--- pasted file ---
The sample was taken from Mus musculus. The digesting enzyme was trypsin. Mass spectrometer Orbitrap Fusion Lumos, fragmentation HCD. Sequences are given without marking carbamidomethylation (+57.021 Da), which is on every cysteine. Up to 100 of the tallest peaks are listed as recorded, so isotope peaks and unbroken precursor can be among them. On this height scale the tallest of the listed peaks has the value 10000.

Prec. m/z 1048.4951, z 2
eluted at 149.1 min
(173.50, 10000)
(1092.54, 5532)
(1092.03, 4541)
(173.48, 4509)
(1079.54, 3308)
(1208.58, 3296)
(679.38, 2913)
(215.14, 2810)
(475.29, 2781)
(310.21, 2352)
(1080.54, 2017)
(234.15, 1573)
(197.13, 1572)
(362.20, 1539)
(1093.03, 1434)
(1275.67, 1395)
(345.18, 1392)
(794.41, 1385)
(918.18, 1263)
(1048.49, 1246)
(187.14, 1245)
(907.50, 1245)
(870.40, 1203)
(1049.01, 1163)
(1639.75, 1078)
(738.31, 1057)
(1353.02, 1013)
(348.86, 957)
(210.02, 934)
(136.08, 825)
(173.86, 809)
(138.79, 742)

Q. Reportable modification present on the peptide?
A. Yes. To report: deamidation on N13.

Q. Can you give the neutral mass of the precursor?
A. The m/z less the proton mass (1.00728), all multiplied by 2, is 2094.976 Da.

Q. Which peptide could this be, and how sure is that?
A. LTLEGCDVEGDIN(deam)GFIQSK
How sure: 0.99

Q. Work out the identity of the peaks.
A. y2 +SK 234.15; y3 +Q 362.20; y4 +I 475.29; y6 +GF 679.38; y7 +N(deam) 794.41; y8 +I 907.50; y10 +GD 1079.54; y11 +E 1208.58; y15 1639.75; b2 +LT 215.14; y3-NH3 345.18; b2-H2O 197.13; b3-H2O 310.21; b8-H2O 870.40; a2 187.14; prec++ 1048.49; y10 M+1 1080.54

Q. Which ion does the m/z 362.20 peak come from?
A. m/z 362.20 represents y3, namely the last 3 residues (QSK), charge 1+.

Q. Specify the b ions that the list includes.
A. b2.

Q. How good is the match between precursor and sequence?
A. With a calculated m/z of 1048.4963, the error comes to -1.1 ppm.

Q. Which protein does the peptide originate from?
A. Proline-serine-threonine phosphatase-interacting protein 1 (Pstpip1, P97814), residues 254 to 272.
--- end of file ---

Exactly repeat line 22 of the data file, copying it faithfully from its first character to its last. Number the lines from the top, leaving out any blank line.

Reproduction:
(918.18, 1263)